Upon completion, The GALEÓN will command magnificent views of the glittering Manila Bay.

Construction will begin November 2014 with completion expected on the last quarter of 2015.

Hey Kids! If you want to find out fascinating and interesting links between animals and our everyday world, you have to watch Discovery Kids WILD BUT TRUE. Wild But True will be shown every Tuesday at 5:00pm starting December 2, 2014.

Encores are every Saturday at 9:30am and 1;30pm.

Discovery Kids Wild but True

Wild But True will have Robert Irwin, a naturalist and Isabel Yamazaki, a science geek team up to show how science has made us students of Mother Nature. Each episode will explore nature’s amazing solutions for the different problems in the wild and how we humans can use these blueprints to make our world safer, greener and more efficient and more fun!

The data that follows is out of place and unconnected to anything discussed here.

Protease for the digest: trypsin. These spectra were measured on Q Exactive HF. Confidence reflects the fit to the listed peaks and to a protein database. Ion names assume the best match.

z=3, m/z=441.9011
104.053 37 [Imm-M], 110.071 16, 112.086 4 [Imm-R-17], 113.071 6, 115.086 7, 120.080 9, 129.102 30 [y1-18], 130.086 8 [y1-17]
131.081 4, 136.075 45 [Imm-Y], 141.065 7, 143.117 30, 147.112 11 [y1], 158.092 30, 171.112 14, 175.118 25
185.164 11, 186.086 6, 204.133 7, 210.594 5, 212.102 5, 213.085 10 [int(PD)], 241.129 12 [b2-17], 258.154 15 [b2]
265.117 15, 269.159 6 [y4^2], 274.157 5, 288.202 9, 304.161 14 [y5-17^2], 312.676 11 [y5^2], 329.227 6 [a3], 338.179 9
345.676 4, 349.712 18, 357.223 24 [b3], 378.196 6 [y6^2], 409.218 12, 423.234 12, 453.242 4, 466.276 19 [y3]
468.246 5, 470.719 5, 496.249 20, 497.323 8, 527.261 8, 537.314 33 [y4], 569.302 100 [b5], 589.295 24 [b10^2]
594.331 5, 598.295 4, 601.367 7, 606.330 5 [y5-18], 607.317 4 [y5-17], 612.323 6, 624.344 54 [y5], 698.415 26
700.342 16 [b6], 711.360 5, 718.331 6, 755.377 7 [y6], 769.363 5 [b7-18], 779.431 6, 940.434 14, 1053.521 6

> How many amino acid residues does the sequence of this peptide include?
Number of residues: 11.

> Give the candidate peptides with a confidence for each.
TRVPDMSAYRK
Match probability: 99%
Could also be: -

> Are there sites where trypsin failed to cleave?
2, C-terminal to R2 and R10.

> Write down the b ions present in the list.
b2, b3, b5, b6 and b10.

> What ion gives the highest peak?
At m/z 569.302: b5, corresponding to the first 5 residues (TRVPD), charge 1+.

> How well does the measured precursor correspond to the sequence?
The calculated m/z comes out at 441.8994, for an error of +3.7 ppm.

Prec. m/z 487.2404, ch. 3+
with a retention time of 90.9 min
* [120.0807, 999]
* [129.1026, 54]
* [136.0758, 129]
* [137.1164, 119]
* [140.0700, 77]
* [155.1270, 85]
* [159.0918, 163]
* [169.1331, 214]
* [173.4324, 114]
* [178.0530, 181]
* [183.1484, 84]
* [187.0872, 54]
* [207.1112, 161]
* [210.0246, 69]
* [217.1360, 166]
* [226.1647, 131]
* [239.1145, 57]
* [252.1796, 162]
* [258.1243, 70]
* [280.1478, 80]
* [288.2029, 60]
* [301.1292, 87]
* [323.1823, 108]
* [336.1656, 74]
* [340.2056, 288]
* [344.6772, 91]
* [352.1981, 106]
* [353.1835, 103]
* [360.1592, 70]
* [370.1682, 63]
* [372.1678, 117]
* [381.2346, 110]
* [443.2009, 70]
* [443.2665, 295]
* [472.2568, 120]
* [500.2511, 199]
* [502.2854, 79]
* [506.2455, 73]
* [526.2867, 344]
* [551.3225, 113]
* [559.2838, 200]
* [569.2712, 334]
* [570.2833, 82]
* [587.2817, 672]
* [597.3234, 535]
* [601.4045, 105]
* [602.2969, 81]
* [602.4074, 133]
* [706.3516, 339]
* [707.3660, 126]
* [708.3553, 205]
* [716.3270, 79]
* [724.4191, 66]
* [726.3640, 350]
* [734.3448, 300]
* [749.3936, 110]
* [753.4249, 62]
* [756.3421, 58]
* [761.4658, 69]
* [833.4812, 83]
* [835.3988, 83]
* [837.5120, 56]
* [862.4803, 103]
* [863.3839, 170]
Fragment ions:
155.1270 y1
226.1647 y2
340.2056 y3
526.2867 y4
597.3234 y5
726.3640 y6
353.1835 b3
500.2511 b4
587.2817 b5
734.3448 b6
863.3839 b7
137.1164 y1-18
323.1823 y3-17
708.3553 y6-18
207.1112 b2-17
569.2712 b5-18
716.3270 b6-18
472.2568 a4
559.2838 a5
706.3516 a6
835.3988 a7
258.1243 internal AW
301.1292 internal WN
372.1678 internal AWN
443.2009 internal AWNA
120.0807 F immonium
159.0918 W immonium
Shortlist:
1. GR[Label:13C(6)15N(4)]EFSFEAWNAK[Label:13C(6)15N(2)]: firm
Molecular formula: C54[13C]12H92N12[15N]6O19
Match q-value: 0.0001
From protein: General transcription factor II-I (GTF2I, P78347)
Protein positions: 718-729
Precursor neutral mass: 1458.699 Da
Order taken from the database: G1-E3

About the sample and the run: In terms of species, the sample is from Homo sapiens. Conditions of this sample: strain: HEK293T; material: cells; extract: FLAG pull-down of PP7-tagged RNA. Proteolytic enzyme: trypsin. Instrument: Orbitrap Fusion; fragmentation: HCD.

Giles, the digital friend who will provide artificial intelligence will help them along the way. He will provide clues that willlead to the answers to the puzzling questions they need answers and help Robert and Isabel hook up with scientists, researchers and developers who will further explain the technology behind their interesting topics.

Experiments will further help them (and you!) better understand the different concepts, features and abilities intrinsic to the wild world.

Are you ready for Discovery Kids WILD BUT TRUE?

Mark your calendars on December 2, 2014 5 pm.

 

Compassion is a word that spans a whole wide range of concepts. Compassion is an emotion, a (deep) awareness people feel when they see the sufferings of other people. This compassion fuels the motivation and the desire to help relieve others of these sufferings.

“Compassion is often seen as the foundation of morality”, according to the author of “Just Babies, The Origin of Good and Evil,” Professor Paul Bloom of Yale University. “Compassion is what you could call caring, concern, fellow feeling, the idea that other people matter to us,” he further adds.